Jun 262013
 

City Councilwoman LaToya Cantrell, who has been spearheading a review of the city’s Mardi Gras ordinances, said she is open to exploring the idea of changing the parade schedule to include routes other than St. Charles Avenue, according to a report by Monica Hernandez of our partners at WWL-TV.

“It’s maybe reaching out to other neighborhoods to see who is interested in taking on the load,” Cantrell said. “Again, you don’t want to make those decisions that will involve and have an impact on neighborhoods without engaging them in the discussion.”

Jun 262013
 

The demolition of 1936 Foucher, June 2013. (photo by Jean-Paul Villere for UptownMessenger.com)

Jean-Paul Villere

The flow of blight remediation in New Orleans may be measured in a broken pendulum of hopscotched city blocks.  Often changes in demography, population, and the chosen dwellings therein might find a more traditional barometric approach of build it and they will come, a law of attraction of sorts.  Schools, pools, Starbucks, what have you.  But for the Crescent City, the block by block measures, even house by house, may seem a little unusual to the inexperienced newcomer or curb loving suburbanite.  And a wonderful example caught my eye the other afternoon, a glacial kinetic landscape too good to pass up.  Enter Danneel and Foucher. Continue reading »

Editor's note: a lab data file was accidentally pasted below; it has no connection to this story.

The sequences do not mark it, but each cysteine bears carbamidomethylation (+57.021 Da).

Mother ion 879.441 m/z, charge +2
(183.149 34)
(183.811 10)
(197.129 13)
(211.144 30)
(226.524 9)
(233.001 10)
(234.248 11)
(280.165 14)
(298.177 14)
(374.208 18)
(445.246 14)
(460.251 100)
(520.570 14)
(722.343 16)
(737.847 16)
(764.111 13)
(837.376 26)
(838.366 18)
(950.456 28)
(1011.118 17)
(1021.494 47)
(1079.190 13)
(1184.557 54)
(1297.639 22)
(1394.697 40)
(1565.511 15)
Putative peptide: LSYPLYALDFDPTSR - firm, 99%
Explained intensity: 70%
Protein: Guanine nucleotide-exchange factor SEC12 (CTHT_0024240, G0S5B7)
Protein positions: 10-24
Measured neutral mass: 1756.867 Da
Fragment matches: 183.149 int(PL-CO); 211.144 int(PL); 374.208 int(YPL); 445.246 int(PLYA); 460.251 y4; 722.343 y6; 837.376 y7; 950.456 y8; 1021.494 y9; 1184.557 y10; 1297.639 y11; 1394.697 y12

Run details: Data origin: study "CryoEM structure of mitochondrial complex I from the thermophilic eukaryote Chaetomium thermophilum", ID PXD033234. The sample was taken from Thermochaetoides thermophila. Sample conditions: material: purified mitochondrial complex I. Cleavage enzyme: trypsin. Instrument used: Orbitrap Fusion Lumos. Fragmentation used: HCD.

Jun 252013
 

The former New Orleans Free School on Camp Street, photographed in October.

The redevelopment plans for the former New Orleans Free School on Camp Street call for 25 apartments inside the three-story building, but city officials decided Tuesday that any more than 17 would be too much of a population increase on the neighborhood. Continue reading »

Jun 242013
 

Owen Courreges

“Music is one of the oldest forms of human expression. From Plato’s discourse in the Republic to the totalitarian state in our own times, rulers have known its capacity to appeal to the intellect and to the emotions,  and have censored musical compositions to serve the needs of the state . . . The Constitution prohibits any like attempts in our own legal order.  Music, as a form of expression and communication, is protected under the First Amendment.”

– Justice Kennedy, writing for the majority, Ward v. Rock Against Racism, 491 U.S. 781, 790 (1989).

“Noise can be regulated by regulating decibels. The hours and place of public discussion can be controlled.  But to allow the police to bar the use of loud-speakers because their use can be abused is like barring radio receivers because they too make a noise.  The police need not be given the power to deny a man the use of his radio in order to protect a neighbor against sleepless nights.  The same is true here. Any abuses which loud-speakers create can be controlled by narrowly drawn statutes.”